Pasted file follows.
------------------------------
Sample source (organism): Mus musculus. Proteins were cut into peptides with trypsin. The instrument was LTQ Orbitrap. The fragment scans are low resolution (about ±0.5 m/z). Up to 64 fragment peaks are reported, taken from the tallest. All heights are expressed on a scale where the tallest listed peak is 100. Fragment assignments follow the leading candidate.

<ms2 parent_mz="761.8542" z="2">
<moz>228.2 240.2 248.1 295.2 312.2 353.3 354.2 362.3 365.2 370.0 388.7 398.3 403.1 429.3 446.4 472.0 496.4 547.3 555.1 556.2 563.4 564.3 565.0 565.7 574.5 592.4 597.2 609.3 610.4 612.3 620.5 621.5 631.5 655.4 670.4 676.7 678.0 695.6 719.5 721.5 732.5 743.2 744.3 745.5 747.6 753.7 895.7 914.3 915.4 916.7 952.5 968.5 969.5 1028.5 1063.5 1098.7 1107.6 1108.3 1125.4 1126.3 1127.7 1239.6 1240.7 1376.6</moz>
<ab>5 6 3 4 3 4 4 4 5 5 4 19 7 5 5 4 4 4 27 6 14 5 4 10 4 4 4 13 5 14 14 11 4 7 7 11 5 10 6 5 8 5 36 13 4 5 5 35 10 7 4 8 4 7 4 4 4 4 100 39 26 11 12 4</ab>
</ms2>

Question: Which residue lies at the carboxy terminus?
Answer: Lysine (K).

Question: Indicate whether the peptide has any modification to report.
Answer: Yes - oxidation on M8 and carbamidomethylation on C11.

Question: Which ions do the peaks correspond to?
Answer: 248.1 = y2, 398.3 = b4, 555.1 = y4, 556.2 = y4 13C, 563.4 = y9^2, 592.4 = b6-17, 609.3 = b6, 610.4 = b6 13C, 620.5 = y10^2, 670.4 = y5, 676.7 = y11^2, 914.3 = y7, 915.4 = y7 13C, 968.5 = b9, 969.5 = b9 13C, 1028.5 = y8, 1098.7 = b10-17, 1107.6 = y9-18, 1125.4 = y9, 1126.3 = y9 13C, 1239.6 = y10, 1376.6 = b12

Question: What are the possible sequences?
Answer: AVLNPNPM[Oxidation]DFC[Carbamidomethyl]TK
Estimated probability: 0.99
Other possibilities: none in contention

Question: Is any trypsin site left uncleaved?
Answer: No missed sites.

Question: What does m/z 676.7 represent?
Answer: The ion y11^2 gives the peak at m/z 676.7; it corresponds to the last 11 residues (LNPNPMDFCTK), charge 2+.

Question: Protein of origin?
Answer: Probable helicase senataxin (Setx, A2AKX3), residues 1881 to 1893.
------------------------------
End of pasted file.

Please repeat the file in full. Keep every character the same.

Sample source (organism): Mus musculus. Proteins were cut into peptides with trypsin. The instrument was LTQ Orbitrap. The fragment scans are low resolution (about ±0.5 m/z). Up to 64 fragment peaks are reported, taken from the tallest. All heights are expressed on a scale where the tallest listed peak is 100. Fragment assignments follow the leading candidate.

<ms2 parent_mz="761.8542" z="2">
<moz>228.2 240.2 248.1 295.2 312.2 353.3 354.2 362.3 365.2 370.0 388.7 398.3 403.1 429.3 446.4 472.0 496.4 547.3 555.1 556.2 563.4 564.3 565.0 565.7 574.5 592.4 597.2 609.3 610.4 612.3 620.5 621.5 631.5 655.4 670.4 676.7 678.0 695.6 719.5 721.5 732.5 743.2 744.3 745.5 747.6 753.7 895.7 914.3 915.4 916.7 952.5 968.5 969.5 1028.5 1063.5 1098.7 1107.6 1108.3 1125.4 1126.3 1127.7 1239.6 1240.7 1376.6</moz>
<ab>5 6 3 4 3 4 4 4 5 5 4 19 7 5 5 4 4 4 27 6 14 5 4 10 4 4 4 13 5 14 14 11 4 7 7 11 5 10 6 5 8 5 36 13 4 5 5 35 10 7 4 8 4 7 4 4 4 4 100 39 26 11 12 4</ab>
</ms2>

Question: Which residue lies at the carboxy terminus?
Answer: Lysine (K).

Question: Indicate whether the peptide has any modification to report.
Answer: Yes - oxidation on M8 and carbamidomethylation on C11.

Question: Which ions do the peaks correspond to?
Answer: 248.1 = y2, 398.3 = b4, 555.1 = y4, 556.2 = y4 13C, 563.4 = y9^2, 592.4 = b6-17, 609.3 = b6, 610.4 = b6 13C, 620.5 = y10^2, 670.4 = y5, 676.7 = y11^2, 914.3 = y7, 915.4 = y7 13C, 968.5 = b9, 969.5 = b9 13C, 1028.5 = y8, 1098.7 = b10-17, 1107.6 = y9-18, 1125.4 = y9, 1126.3 = y9 13C, 1239.6 = y10, 1376.6 = b12

Question: What are the possible sequences?
Answer: AVLNPNPM[Oxidation]DFC[Carbamidomethyl]TK
Estimated probability: 0.99
Other possibilities: none in contention

Question: Is any trypsin site left uncleaved?
Answer: No missed sites.

Question: What does m/z 676.7 represent?
Answer: The ion y11^2 gives the peak at m/z 676.7; it corresponds to the last 11 residues (LNPNPMDFCTK), charge 2+.

Question: Protein of origin?
Answer: Probable helicase senataxin (Setx, A2AKX3), residues 1881 to 1893.